The United States Senate, the deliberative body that refuses to act to prevent people on various “no fly” lists from purchasing assault weapons, that refuses to fill a vacant seat on the US Supreme Court because the nomination was made by a black president, that refuses to support clean air and clean water, that wants to close all national parks and turn them over for development by private interests, that is populated with people who bring snowballs onto the floor of the Senate to prove climate change is a hoax, yes, that Senate has been roused from its torpor to wade into the issue of whether the Tesla Autopilot system is safe.
Not content with the fact that the two government agencies charged with maintaining road safety, the National Highway Transportation Safely Administration and the National Transportation Safety Board, have both opened investigations into the fatal accident that killed Joshua Brown in May, the Senate Commerce Committee, chaired by Senator John Thune, Republican of South Dakota, has sent a letter to Elon Musk asking him to appear and explain to the distinguished members of that body why Autopilot is not dangerous.
Thune’s letter says the committee is particularly interested in “the company’s efforts to ensure the Autopilot technology was deployed safely in this instance,” as well as “Tesla’s work to educate customers on the use, benefits, and limitations of the technology.” And people say this is a “do nothing” Congress. Piffle! Here is proof that US Senate is hard at work protecting the American people. Musk has until July 29 to respond.
Thune continues, “Technological advancements have the potential to reduce [traffic accidents] significantly,” he writes. “Therefore, it is essential to use lessons learned from this incident to improve safety technologies, ensure they perform as advertised, and make certain that consumers are properly educated about their use.” He calls for more research on “the interactions between the operator and vehicle at different levels of autonomy to ensure consumers are able to respond to the technology appropriately.”
Gee, Senator, do you think it’s possible that Musk and Tesla engineers might be doing precisely that?
Meanwhile, the jackals are circling. Many have offered the opinion that the name Autopilot connotes that the system can do more than it is actually capable of. Here’s a statement by a lawyer who makes his living suing auto manufacturers. “The moment I saw Tesla calling it Autopilot, I thought it was a bad move,’’ says attorney Lynn Shumway. “Just by the name, aren’t you telling people not to pay attention?’’
Other lawyers draw analogies between making Autopilot available to drivers and building a swimming pool without a fence. “There’s a concept in the legal profession called an attractive nuisance,” said Tab Turner, another lawyer specializing in auto defect cases. “These devices are much that way right now. They’re all trying to sell them as a wave of the future, but putting in fine print, ‘Don’t do anything but monitor it.’ It’s a dangerous concept.”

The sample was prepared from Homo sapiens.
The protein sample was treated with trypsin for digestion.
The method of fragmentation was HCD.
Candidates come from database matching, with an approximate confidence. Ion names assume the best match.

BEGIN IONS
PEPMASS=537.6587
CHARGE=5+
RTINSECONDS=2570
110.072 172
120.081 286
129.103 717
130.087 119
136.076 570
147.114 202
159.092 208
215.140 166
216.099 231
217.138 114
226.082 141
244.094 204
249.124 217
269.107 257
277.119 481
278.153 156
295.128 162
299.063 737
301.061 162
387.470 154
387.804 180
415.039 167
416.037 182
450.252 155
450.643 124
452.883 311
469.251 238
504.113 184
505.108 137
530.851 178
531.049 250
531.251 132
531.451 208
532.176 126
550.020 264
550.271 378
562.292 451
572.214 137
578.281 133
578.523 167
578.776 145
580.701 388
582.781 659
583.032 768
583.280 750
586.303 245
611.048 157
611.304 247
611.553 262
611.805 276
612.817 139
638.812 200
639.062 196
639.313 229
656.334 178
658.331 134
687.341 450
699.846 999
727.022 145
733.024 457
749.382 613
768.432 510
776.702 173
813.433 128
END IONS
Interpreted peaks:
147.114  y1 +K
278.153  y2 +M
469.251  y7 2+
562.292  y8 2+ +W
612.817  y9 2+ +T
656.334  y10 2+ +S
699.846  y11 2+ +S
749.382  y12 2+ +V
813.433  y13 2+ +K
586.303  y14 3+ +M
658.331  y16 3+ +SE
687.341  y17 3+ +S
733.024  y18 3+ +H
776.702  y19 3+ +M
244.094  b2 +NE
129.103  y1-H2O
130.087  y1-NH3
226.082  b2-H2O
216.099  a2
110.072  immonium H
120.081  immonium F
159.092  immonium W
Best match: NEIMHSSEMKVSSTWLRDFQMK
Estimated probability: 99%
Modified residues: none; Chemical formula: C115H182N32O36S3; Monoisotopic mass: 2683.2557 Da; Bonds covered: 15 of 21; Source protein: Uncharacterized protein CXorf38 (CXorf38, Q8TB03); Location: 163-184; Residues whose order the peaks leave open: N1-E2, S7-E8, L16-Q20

Musk insists the company tells people they must remain vigilant and in the control of their vehicles at all times. Whenever Autopilot is activated, the driver is required to acknowledge a statement to that effect on the car’s touchscreen. If there is an issue, it appears to center on those situations when Autopilot decides to deactivate itself. That can happen if it is unable to detect a hand on the steering wheel or if the driver touches either the brake pedal or accelerator. Some drivers have reportedly been surprised to find the system was no longer active, usually after a crash that could have been prevented if they were paying proper attention to driving.
For now, we can take comfort in the fact that the US Senate is on the case, sniffing out important issues that are of concern to voters. Or this is John Thune grandstanding, trying to take advantage of a media maelstrom to convince the folks back home that he is working hard to protect their interests. You decide.
Musk would do well to remember what happened to Audi many years ago when the Audi 5000 was involved in several sudden unintended acceleration claims. The press started calling the 5000 a “death car”. Audi sales plummeted worldwide and the company came close to going out of business.
A lot of this current controversy could be defused if Tesla simply elected to change the name from Autopilot to something less suggestive. Would Elon Musk consider such a thing? Absolutely not. His entire persona is built on never deviating from his chosen course. It’s his greatest strength, but could also be his greatest weakness.
There’s blood in the water and the sharks are starting to circle. The US Congress could be a daunting challenge. Musk and company may need to dial back their normally combative attitude if they want to keep this situation from spiraling out of control.